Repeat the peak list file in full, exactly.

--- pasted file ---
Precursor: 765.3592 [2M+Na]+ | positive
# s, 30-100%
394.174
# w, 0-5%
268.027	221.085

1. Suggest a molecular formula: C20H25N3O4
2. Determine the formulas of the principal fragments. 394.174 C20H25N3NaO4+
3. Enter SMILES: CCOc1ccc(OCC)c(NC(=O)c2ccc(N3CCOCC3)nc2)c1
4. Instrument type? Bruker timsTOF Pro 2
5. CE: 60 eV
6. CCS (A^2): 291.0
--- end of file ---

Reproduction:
Precursor: 765.3592 [2M+Na]+ | positive
# s, 30-100%
394.174
# w, 0-5%
268.027	221.085

1. Suggest a molecular formula: C20H25N3O4
2. Determine the formulas of the principal fragments. 394.174 C20H25N3NaO4+
3. Enter SMILES: CCOc1ccc(OCC)c(NC(=O)c2ccc(N3CCOCC3)nc2)c1
4. Instrument type? Bruker timsTOF Pro 2
5. CE: 60 eV
6. CCS (A^2): 291.0